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I am under the impression that one reason the high voltage distribution network is earthed is to dissipate electrical environmental effects (say, a lightning strike on the line).

For long distance, high voltage distribution (275kV - 400kV as used in the UK), distribution is delta-connected. I am unclear how a delta-connected line (which, as it is delta connected has no reference to earth) is earthed in this scenario?

How is the delta side earthed?!

I have heard about zig-zag transformers but know little about them, I am also stuck on the fact that the zig-zag connection is on the secondary, so the primary (delta) would still have no reference to earth.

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  • \$\begingroup\$ Zigzag transformers don't have a primary or secondary. They are a single winding in two parts. They allow current to flow freely to ground, but block any current from flowing between phases. \$\endgroup\$ – Li-aung Yip Jul 27 '16 at 14:35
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  1. High-voltage delta power feeds only go to delta loads. It would be much too dangerous to ground them in any way. Giant inductors and PFC capacitors partially compensate for drifts in voltage. In the case of a short or lightning strike, in-line fuses, and giant arc-gaps clamp some of the excess energy, and giant rotary disconnect switches can take the feed off-line until it is stable again.

  2. Another serious point is that delta power only needs 3 wires, with their exact voltage to ground unknown, but known to be within a certain range as long as all 3 phases leak equal amounts of current into the air and each phase has equal loading. Running a 4th wire for a neutral would add to the complexity of high-voltage 3 phase power and complicate arcing, corona discharge, PFC control and more disconnect and fusing circuits would be needed. Isolation means disconnecting neutral from a shut-down source and damaged source, so not having a neutral on high-voltage/high-potential distribution wires avoids many potential problems.

  3. The high-voltage loads at a major substation step down the voltage to maybe 75KV, which is stepped down again at local housing areas to about 7,200 VAC. It is still in a delta format until local point-of-use transformers that supply power to factories and homes convert the power to 120/208 WYE, 277/480 WYE, 120/240 high-leg for older factories, or 347/600 WYE for Canada.

  4. A WYE and split-phase 120/240 configuration has a grounded neutral, but it can drive delta loads as well. The building electrical engineers have the option of delta/WYE or split-phase power, or combinations of the three.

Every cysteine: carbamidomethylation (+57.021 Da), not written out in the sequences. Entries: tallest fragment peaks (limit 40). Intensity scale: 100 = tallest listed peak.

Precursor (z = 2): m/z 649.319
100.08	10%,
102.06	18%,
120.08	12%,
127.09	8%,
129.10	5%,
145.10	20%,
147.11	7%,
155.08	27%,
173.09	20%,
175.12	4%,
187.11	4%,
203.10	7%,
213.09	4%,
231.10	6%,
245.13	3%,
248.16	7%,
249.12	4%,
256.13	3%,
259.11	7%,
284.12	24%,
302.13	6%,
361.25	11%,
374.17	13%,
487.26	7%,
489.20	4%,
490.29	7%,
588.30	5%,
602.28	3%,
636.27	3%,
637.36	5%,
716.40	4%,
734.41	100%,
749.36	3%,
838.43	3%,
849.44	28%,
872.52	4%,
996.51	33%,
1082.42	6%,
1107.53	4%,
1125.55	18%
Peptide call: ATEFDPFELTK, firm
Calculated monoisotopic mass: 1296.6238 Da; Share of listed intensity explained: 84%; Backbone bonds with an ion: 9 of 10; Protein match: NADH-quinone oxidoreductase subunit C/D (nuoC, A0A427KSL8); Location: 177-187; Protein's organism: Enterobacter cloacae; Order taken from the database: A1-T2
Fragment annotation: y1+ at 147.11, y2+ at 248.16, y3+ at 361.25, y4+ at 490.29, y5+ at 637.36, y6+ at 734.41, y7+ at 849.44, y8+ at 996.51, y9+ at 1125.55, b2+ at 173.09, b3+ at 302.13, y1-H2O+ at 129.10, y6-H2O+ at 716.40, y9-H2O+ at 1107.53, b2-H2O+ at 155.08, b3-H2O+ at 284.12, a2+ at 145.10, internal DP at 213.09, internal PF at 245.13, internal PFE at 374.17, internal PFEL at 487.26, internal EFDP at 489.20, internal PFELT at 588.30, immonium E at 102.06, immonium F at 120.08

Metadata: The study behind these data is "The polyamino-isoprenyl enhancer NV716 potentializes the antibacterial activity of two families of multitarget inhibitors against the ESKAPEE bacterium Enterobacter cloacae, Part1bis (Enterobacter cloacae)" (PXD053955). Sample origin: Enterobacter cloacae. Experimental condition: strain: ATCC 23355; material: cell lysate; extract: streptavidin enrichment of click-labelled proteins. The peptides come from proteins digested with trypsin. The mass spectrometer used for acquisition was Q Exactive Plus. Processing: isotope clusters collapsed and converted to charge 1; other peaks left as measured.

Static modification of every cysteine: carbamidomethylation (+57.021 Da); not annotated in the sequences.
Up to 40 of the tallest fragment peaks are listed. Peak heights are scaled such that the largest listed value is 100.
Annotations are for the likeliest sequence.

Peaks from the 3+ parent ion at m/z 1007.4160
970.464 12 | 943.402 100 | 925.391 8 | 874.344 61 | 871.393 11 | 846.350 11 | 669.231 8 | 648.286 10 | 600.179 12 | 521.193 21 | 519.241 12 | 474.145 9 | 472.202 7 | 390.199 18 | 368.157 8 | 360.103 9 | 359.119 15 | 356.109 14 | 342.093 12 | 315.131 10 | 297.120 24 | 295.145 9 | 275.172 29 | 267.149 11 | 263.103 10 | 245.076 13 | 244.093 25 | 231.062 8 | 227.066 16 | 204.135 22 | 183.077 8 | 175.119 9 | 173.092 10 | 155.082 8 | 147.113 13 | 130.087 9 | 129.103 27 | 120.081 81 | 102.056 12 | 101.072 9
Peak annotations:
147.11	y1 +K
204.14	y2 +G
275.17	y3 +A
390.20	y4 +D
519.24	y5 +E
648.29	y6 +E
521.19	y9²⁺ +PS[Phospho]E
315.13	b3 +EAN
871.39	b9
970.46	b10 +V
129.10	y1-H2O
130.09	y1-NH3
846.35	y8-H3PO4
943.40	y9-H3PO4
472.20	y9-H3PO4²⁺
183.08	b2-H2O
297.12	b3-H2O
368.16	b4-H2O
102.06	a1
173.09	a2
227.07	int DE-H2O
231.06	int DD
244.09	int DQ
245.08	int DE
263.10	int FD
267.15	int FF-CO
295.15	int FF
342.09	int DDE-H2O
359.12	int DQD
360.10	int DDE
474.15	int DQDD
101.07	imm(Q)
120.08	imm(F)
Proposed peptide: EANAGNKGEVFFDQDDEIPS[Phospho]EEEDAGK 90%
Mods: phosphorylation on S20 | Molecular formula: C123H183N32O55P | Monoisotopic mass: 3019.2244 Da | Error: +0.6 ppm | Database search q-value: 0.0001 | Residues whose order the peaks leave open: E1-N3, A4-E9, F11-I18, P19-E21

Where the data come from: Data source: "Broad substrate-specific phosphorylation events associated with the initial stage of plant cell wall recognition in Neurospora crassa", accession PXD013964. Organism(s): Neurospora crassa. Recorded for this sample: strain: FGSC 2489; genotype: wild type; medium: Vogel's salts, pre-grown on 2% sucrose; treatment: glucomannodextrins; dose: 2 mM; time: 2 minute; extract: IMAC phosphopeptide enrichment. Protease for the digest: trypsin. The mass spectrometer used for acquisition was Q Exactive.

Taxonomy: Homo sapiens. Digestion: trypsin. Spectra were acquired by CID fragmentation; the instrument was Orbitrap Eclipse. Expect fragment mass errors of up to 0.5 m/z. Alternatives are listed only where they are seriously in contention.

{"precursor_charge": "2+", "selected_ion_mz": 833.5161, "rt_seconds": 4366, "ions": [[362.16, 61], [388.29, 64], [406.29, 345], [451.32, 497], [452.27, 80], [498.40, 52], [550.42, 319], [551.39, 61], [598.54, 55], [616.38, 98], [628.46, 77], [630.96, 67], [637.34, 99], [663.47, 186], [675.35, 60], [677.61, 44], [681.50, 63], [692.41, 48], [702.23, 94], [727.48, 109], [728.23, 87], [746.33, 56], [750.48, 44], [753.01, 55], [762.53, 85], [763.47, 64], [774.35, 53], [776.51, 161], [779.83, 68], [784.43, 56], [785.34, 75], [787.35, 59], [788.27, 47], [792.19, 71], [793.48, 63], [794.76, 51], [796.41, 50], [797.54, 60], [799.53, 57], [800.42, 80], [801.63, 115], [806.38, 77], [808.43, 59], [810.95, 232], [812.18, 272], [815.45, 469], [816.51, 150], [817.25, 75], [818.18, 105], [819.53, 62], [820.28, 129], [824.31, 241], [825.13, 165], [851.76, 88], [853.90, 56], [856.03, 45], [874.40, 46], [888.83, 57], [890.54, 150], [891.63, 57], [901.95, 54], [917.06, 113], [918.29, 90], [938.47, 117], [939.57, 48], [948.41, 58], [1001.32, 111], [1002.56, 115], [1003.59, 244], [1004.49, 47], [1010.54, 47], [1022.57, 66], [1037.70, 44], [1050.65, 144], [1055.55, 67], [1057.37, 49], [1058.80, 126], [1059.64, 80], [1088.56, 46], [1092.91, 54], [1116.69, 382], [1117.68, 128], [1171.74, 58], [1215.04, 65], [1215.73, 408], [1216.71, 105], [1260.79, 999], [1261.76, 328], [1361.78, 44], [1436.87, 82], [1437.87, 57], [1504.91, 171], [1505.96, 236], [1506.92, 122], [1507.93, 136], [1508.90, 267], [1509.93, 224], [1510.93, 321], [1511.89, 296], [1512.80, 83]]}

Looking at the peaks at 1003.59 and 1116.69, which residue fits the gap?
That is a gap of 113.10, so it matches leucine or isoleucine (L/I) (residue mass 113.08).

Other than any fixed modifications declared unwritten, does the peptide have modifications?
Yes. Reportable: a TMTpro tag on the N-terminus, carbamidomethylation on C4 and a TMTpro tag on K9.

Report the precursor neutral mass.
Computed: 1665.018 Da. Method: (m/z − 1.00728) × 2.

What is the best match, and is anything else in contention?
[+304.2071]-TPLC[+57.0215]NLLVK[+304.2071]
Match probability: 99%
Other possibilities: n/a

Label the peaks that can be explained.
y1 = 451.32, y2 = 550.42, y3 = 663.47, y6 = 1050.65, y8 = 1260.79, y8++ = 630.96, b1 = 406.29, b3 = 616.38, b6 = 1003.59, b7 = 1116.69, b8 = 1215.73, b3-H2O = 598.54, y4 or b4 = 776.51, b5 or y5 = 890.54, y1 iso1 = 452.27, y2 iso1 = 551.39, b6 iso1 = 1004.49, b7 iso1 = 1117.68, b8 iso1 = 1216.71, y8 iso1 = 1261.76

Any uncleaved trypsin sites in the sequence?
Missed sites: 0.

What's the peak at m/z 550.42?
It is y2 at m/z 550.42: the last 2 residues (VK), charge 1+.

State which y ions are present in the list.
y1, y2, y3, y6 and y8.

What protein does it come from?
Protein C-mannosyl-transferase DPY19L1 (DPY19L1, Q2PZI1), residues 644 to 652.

5. ZigZag transformers are another option and use an extra winding to recover the extra tap needed for a grounded neutral. I found this article that goes into ZigZag design in as much detail as you care to read about. The basics are:

A zigzag transformer is a special-purpose transformer with a zigzag or "interconnected star" winding connection, such that each output is the vector sum of two (2) phases offset by 120°. Its applications are for the creation of a missing neutral connection from an ungrounded 3-phase system to permit the grounding of that neutral to an earth reference point and also harmonic mitigation, as it can suppress triplet (3rd, 9th, 15th, 21st, etc.) harmonic currents,o supply 3-phase power as an autotransformer (serving as the primary and secondary with no isolated circuits), and to supply non-standard, phase-shifted, 3-phase power.

  1. Lower voltage delta feeds at 600VAC or less can implement a few other tricks, such as corner grounding a phase (mostly for safety reasons on some 3-phase motors), or having capacitors and resistor on each phase to ground in what is called a high-impedance ground.

  2. These wiring and winding 'tricks' do not lessen the shock hazard so much as they help balance the phases as related to earth ground, and some loads cannot work well with a floating delta power feed, such as surge suppression devices and line monitoring equipment that checks phase voltage and current, and phase-to-phase voltage.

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